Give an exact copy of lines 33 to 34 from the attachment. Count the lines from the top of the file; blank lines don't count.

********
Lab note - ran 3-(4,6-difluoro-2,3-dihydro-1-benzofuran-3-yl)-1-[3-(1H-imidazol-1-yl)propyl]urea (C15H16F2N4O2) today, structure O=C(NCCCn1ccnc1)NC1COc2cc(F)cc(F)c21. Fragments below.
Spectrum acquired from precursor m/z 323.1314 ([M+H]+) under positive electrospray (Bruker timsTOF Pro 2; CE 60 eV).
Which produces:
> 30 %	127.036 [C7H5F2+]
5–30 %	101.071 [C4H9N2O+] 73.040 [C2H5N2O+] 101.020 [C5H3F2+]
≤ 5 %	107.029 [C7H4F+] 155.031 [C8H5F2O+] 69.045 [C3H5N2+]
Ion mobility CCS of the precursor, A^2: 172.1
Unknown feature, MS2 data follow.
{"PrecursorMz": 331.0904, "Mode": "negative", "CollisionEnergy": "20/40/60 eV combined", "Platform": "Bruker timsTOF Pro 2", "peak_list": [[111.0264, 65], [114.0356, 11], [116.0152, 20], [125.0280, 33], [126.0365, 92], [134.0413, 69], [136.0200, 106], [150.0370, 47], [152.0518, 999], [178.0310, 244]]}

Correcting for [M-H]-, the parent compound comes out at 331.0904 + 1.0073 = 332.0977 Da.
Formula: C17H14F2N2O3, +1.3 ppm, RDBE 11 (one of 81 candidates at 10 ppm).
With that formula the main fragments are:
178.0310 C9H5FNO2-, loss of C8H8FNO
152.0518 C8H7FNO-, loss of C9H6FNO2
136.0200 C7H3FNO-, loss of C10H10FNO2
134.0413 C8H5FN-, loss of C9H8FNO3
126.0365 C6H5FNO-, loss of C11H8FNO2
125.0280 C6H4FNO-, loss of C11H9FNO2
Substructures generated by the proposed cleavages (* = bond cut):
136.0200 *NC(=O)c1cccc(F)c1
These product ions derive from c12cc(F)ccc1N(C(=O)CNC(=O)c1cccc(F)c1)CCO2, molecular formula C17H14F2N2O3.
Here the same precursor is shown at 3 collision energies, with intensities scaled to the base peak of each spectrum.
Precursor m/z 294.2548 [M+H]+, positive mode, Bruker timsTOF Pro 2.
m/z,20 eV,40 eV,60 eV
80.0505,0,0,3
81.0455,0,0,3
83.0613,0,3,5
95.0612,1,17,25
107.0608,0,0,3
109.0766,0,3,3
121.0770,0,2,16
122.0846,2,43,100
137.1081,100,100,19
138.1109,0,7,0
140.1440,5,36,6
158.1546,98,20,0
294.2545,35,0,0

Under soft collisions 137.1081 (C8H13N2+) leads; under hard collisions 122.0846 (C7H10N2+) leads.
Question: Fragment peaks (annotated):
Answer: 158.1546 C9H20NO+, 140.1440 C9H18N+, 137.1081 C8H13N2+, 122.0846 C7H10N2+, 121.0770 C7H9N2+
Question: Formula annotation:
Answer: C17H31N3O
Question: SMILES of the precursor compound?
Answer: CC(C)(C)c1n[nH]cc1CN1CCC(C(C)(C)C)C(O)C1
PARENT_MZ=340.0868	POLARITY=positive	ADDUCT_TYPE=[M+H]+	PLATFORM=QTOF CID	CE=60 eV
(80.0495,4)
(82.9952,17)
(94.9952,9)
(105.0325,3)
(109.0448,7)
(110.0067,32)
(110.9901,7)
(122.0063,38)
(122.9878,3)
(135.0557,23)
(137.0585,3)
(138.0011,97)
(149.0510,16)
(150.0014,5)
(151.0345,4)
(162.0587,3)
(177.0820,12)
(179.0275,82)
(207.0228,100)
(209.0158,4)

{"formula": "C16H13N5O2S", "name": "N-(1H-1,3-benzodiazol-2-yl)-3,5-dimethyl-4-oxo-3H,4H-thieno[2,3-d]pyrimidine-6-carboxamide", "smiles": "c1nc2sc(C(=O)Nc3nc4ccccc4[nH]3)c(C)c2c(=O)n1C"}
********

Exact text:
137.1081,100,100,19
138.1109,0,7,0